Coral Gables

Coral Gables artist captures the ‘face’ of the city’s trees


If you go

What: Opening reception for Coral Gables artist Cindy Birdsill’s tree paintings

When: 7 p.m. Friday; exhibit runs through August

Where: Societá Dante Alighieri, 300 Aragon Ave., Coral Gables

Cost: Free.

Information: 305-529-6633

Crunching numbers and capturing Coral Gables’ majestic trees on oil and canvas paintings would seem mutually exclusive talents.

Cindy Birdsill spends much of her week poring over spreadsheets and organizing events as Coral Gables’ economic sustainability director.

But the multifaceted Birdsill, 46, also holds a degree in visual and dramatic arts from the University of North Carolina and a master’s in painting from Towson University in Maryland. After college, she worked in set design.

This side of Birdsill’s talents will be on display through the month of August at Societá Dante Alighieri and spotlighted Friday at an opening reception during Gallery Night.

Birdsill’s series of oil on canvas trees capture the lush beauty of Coral Gables’ banyans near the library and the mesquites at Fairchild Tropical Botanic Garden. In some examples, such as in a striking 36-by-48-inch painting she calls Guarding the Children, a tall banyan at the Coral Gables Library appears to have eyes watching over the bookworms who stroll by. The tree’s “face,” also is depicted in another large work, Shaman, existed naturally but the painting animates its features, brings it to life. The trees’ anthropomorphic forms seem to mimic passerby with legs here, an arm there, entwining limbs locked in lovers’ embrace.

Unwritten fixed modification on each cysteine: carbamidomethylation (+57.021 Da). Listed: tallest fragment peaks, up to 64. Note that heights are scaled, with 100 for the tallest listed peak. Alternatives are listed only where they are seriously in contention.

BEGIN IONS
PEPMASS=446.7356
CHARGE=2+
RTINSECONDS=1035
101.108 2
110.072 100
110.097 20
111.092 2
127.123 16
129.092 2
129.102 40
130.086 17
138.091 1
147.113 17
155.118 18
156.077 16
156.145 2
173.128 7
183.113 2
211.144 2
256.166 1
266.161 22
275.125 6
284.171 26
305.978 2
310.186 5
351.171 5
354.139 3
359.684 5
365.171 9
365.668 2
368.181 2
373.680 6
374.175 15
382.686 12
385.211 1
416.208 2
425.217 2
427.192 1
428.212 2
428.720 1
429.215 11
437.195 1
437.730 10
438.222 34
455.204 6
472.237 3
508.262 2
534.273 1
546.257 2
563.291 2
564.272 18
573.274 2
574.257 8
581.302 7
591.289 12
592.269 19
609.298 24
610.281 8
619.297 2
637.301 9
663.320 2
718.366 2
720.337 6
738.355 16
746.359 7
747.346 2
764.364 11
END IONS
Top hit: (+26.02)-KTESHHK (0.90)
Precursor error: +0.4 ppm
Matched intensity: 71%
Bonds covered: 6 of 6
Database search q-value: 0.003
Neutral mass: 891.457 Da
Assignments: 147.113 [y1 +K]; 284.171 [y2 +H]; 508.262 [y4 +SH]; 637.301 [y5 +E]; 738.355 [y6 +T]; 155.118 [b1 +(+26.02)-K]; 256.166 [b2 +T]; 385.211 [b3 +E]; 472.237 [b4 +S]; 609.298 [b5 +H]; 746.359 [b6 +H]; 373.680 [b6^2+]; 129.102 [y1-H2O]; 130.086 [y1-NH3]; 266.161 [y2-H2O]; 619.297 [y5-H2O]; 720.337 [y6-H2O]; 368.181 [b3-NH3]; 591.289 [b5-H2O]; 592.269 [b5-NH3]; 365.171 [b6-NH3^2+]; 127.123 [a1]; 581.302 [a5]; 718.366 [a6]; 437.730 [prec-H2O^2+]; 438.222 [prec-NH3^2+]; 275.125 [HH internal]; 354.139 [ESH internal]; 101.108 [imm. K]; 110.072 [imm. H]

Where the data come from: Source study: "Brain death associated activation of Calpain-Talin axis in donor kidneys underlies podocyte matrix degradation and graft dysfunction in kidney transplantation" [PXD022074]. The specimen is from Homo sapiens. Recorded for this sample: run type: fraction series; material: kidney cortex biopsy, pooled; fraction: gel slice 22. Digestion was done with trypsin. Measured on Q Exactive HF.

“I’ve always been an artist, but you can’t make money doing that,” Birdsill joked.

Since moving to the Gables almost four years ago from Baltimore, where Birdsill worked as a lawyer, she struggled to find her place in the Gables. She connected to the trees and felt at home. “The trees are so important, and I was having trouble feeling connected here. I got connected to the trees, and so I paint the trees of Coral Gables,” she said.

So far, her work has captured the attention of the public and city officials at previous exhibits such as an exhibit at Books & Books last winter.

“I think it’s beautiful,” said Mayor Jim Cason. “These trees are everywhere and you see trees like this but you don’t always look close and see a face in there — maybe we’re not faceless bureaucrats after all,” he joked.

“What a great combination of lawyer and artist,” Cason continued, noting her job also includes overseeing art and cultural offerings in the city and projects like the pending design of two new monuments for Segovia Street, at the intersections with Biltmore Way and Coral Way. “Her artistic background is great for the city, to have someone with these talents.”

Birdsill paints primarily on the weekends at the home she shares with her husband Jeff, “and a lot of pets.” The couple met in high school and dated at the time, but reconnected on Facebook about five years ago. Jeff Birdsill also paints and works in sculptures. “Family trees and roots,” she said.

Art, and capturing images through painting, Birdsill said, is a way to touch people non-verbally and yet evoke strong emotions. “It’s direct communication, you’re relating to somebody’s experience.”

Using the logical side of her brain to get through the work week dovetails nicely with her artistic side.

“This is the first job I’ve had where I get to do everything. I oversee art and culture for the city and run grant programs and arts in public places and the jazz series. When I lived in Baltimore and was just a lawyer. I had to be on nonprofit boards to get my art fix,” she said, laughing.

Follow @HowardCohen on Twitter.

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